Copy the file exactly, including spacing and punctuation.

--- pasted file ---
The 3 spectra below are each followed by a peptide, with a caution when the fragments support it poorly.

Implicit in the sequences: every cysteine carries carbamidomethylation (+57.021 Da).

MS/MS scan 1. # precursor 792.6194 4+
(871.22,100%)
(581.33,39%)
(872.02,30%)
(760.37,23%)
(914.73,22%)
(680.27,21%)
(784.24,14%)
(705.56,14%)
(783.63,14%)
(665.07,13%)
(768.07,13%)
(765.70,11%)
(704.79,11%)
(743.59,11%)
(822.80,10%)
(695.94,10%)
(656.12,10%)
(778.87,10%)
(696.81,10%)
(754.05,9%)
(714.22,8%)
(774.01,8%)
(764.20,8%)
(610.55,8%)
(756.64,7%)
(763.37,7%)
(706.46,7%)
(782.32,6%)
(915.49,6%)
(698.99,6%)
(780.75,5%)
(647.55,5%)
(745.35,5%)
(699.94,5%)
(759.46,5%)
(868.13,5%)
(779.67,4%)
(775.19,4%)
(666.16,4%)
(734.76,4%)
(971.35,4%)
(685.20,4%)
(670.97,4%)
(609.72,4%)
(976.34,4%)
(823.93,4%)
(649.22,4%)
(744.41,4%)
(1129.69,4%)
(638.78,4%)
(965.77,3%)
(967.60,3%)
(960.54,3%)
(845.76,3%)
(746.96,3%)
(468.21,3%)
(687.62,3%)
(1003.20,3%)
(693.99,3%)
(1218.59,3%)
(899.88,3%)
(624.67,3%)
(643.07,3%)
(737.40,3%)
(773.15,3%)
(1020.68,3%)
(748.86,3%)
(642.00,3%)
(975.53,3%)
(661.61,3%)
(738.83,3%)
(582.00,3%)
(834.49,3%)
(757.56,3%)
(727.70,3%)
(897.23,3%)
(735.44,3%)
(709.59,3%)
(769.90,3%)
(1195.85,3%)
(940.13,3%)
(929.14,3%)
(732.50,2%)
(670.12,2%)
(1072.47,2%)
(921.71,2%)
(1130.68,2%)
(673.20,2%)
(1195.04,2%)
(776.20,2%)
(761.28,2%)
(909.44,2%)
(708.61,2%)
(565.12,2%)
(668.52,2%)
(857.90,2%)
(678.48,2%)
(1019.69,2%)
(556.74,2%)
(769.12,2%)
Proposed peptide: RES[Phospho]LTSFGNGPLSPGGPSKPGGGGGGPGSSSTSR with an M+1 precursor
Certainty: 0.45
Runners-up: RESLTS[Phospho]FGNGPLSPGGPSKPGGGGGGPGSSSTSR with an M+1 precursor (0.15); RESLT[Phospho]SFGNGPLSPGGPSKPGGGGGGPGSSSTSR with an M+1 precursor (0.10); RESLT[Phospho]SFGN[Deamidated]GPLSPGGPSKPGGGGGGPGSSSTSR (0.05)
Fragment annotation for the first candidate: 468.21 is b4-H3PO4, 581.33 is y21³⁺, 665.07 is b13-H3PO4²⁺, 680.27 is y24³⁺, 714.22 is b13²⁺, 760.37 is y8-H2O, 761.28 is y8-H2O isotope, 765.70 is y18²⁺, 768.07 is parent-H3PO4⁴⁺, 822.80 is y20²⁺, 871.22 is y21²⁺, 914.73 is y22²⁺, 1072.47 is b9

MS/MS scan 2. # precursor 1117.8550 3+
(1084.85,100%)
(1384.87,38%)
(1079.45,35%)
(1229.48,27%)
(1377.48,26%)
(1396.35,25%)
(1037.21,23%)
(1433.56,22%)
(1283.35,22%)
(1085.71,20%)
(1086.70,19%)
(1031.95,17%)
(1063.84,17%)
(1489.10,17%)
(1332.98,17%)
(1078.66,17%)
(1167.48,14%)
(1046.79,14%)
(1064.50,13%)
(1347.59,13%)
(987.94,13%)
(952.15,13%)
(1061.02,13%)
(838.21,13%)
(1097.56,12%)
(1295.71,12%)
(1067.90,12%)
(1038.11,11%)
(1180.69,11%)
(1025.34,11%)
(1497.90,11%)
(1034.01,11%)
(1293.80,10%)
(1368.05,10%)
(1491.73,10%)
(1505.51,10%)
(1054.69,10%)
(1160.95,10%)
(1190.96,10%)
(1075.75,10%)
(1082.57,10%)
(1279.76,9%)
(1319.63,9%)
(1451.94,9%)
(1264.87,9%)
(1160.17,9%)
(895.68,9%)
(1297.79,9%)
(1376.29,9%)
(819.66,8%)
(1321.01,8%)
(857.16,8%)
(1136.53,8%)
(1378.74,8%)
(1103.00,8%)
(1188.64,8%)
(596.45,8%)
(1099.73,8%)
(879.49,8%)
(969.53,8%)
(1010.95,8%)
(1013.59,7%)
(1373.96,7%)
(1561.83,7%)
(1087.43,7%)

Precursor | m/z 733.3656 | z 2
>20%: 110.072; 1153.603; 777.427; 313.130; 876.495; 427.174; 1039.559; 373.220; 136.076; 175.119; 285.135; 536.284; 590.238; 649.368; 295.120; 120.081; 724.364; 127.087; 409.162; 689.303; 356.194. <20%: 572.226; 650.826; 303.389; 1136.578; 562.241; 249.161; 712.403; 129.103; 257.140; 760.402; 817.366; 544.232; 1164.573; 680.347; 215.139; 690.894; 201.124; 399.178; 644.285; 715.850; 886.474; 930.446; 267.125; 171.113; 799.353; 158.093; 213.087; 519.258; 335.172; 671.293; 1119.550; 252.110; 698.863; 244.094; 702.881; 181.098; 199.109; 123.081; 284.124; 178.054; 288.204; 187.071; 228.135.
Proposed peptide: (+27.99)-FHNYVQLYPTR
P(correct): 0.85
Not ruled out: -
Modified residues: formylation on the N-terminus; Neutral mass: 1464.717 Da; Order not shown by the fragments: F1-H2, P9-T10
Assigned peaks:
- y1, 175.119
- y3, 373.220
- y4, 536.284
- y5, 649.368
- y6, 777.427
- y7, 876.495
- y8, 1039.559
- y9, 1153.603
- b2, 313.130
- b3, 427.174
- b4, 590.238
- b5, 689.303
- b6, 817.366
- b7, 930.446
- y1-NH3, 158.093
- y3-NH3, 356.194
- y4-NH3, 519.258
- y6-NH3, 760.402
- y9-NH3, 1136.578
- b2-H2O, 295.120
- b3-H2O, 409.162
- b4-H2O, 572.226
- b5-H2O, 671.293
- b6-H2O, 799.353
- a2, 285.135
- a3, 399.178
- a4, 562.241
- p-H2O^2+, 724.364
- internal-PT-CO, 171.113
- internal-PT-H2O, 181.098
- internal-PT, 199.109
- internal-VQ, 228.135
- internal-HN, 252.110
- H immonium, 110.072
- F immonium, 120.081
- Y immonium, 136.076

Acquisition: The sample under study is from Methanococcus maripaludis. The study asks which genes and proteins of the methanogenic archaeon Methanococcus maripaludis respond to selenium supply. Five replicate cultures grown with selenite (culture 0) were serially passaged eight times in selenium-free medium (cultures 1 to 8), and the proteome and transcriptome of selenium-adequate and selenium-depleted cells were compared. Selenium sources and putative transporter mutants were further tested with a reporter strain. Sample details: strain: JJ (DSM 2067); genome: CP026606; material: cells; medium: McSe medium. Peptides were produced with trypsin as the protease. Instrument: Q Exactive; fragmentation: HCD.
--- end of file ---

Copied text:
The 3 spectra below are each followed by a peptide, with a caution when the fragments support it poorly.

Implicit in the sequences: every cysteine carries carbamidomethylation (+57.021 Da).

MS/MS scan 1. # precursor 792.6194 4+
(871.22,100%)
(581.33,39%)
(872.02,30%)
(760.37,23%)
(914.73,22%)
(680.27,21%)
(784.24,14%)
(705.56,14%)
(783.63,14%)
(665.07,13%)
(768.07,13%)
(765.70,11%)
(704.79,11%)
(743.59,11%)
(822.80,10%)
(695.94,10%)
(656.12,10%)
(778.87,10%)
(696.81,10%)
(754.05,9%)
(714.22,8%)
(774.01,8%)
(764.20,8%)
(610.55,8%)
(756.64,7%)
(763.37,7%)
(706.46,7%)
(782.32,6%)
(915.49,6%)
(698.99,6%)
(780.75,5%)
(647.55,5%)
(745.35,5%)
(699.94,5%)
(759.46,5%)
(868.13,5%)
(779.67,4%)
(775.19,4%)
(666.16,4%)
(734.76,4%)
(971.35,4%)
(685.20,4%)
(670.97,4%)
(609.72,4%)
(976.34,4%)
(823.93,4%)
(649.22,4%)
(744.41,4%)
(1129.69,4%)
(638.78,4%)
(965.77,3%)
(967.60,3%)
(960.54,3%)
(845.76,3%)
(746.96,3%)
(468.21,3%)
(687.62,3%)
(1003.20,3%)
(693.99,3%)
(1218.59,3%)
(899.88,3%)
(624.67,3%)
(643.07,3%)
(737.40,3%)
(773.15,3%)
(1020.68,3%)
(748.86,3%)
(642.00,3%)
(975.53,3%)
(661.61,3%)
(738.83,3%)
(582.00,3%)
(834.49,3%)
(757.56,3%)
(727.70,3%)
(897.23,3%)
(735.44,3%)
(709.59,3%)
(769.90,3%)
(1195.85,3%)
(940.13,3%)
(929.14,3%)
(732.50,2%)
(670.12,2%)
(1072.47,2%)
(921.71,2%)
(1130.68,2%)
(673.20,2%)
(1195.04,2%)
(776.20,2%)
(761.28,2%)
(909.44,2%)
(708.61,2%)
(565.12,2%)
(668.52,2%)
(857.90,2%)
(678.48,2%)
(1019.69,2%)
(556.74,2%)
(769.12,2%)
Proposed peptide: RES[Phospho]LTSFGNGPLSPGGPSKPGGGGGGPGSSSTSR with an M+1 precursor
Certainty: 0.45
Runners-up: RESLTS[Phospho]FGNGPLSPGGPSKPGGGGGGPGSSSTSR with an M+1 precursor (0.15); RESLT[Phospho]SFGNGPLSPGGPSKPGGGGGGPGSSSTSR with an M+1 precursor (0.10); RESLT[Phospho]SFGN[Deamidated]GPLSPGGPSKPGGGGGGPGSSSTSR (0.05)
Fragment annotation for the first candidate: 468.21 is b4-H3PO4, 581.33 is y21³⁺, 665.07 is b13-H3PO4²⁺, 680.27 is y24³⁺, 714.22 is b13²⁺, 760.37 is y8-H2O, 761.28 is y8-H2O isotope, 765.70 is y18²⁺, 768.07 is parent-H3PO4⁴⁺, 822.80 is y20²⁺, 871.22 is y21²⁺, 914.73 is y22²⁺, 1072.47 is b9

MS/MS scan 2. # precursor 1117.8550 3+
(1084.85,100%)
(1384.87,38%)
(1079.45,35%)
(1229.48,27%)
(1377.48,26%)
(1396.35,25%)
(1037.21,23%)
(1433.56,22%)
(1283.35,22%)
(1085.71,20%)
(1086.70,19%)
(1031.95,17%)
(1063.84,17%)
(1489.10,17%)
(1332.98,17%)
(1078.66,17%)
(1167.48,14%)
(1046.79,14%)
(1064.50,13%)
(1347.59,13%)
(987.94,13%)
(952.15,13%)
(1061.02,13%)
(838.21,13%)
(1097.56,12%)
(1295.71,12%)
(1067.90,12%)
(1038.11,11%)
(1180.69,11%)
(1025.34,11%)
(1497.90,11%)
(1034.01,11%)
(1293.80,10%)
(1368.05,10%)
(1491.73,10%)
(1505.51,10%)
(1054.69,10%)
(1160.95,10%)
(1190.96,10%)
(1075.75,10%)
(1082.57,10%)
(1279.76,9%)
(1319.63,9%)
(1451.94,9%)
(1264.87,9%)
(1160.17,9%)
(895.68,9%)
(1297.79,9%)
(1376.29,9%)
(819.66,8%)
(1321.01,8%)
(857.16,8%)
(1136.53,8%)
(1378.74,8%)
(1103.00,8%)
(1188.64,8%)
(596.45,8%)
(1099.73,8%)
(879.49,8%)
(969.53,8%)
(1010.95,8%)
(1013.59,7%)
(1373.96,7%)
(1561.83,7%)
(1087.43,7%)

Precursor | m/z 733.3656 | z 2
>20%: 110.072; 1153.603; 777.427; 313.130; 876.495; 427.174; 1039.559; 373.220; 136.076; 175.119; 285.135; 536.284; 590.238; 649.368; 295.120; 120.081; 724.364; 127.087; 409.162; 689.303; 356.194. <20%: 572.226; 650.826; 303.389; 1136.578; 562.241; 249.161; 712.403; 129.103; 257.140; 760.402; 817.366; 544.232; 1164.573; 680.347; 215.139; 690.894; 201.124; 399.178; 644.285; 715.850; 886.474; 930.446; 267.125; 171.113; 799.353; 158.093; 213.087; 519.258; 335.172; 671.293; 1119.550; 252.110; 698.863; 244.094; 702.881; 181.098; 199.109; 123.081; 284.124; 178.054; 288.204; 187.071; 228.135.
Proposed peptide: (+27.99)-FHNYVQLYPTR
P(correct): 0.85
Not ruled out: -
Modified residues: formylation on the N-terminus; Neutral mass: 1464.717 Da; Order not shown by the fragments: F1-H2, P9-T10
Assigned peaks:
- y1, 175.119
- y3, 373.220
- y4, 536.284
- y5, 649.368
- y6, 777.427
- y7, 876.495
- y8, 1039.559
- y9, 1153.603
- b2, 313.130
- b3, 427.174
- b4, 590.238
- b5, 689.303
- b6, 817.366
- b7, 930.446
- y1-NH3, 158.093
- y3-NH3, 356.194
- y4-NH3, 519.258
- y6-NH3, 760.402
- y9-NH3, 1136.578
- b2-H2O, 295.120
- b3-H2O, 409.162
- b4-H2O, 572.226
- b5-H2O, 671.293
- b6-H2O, 799.353
- a2, 285.135
- a3, 399.178
- a4, 562.241
- p-H2O^2+, 724.364
- internal-PT-CO, 171.113
- internal-PT-H2O, 181.098
- internal-PT, 199.109
- internal-VQ, 228.135
- internal-HN, 252.110
- H immonium, 110.072
- F immonium, 120.081
- Y immonium, 136.076

Acquisition: The sample under study is from Methanococcus maripaludis. The study asks which genes and proteins of the methanogenic archaeon Methanococcus maripaludis respond to selenium supply. Five replicate cultures grown with selenite (culture 0) were serially passaged eight times in selenium-free medium (cultures 1 to 8), and the proteome and transcriptome of selenium-adequate and selenium-depleted cells were compared. Selenium sources and putative transporter mutants were further tested with a reporter strain. Sample details: strain: JJ (DSM 2067); genome: CP026606; material: cells; medium: McSe medium. Peptides were produced with trypsin as the protease. Instrument: Q Exactive; fragmentation: HCD.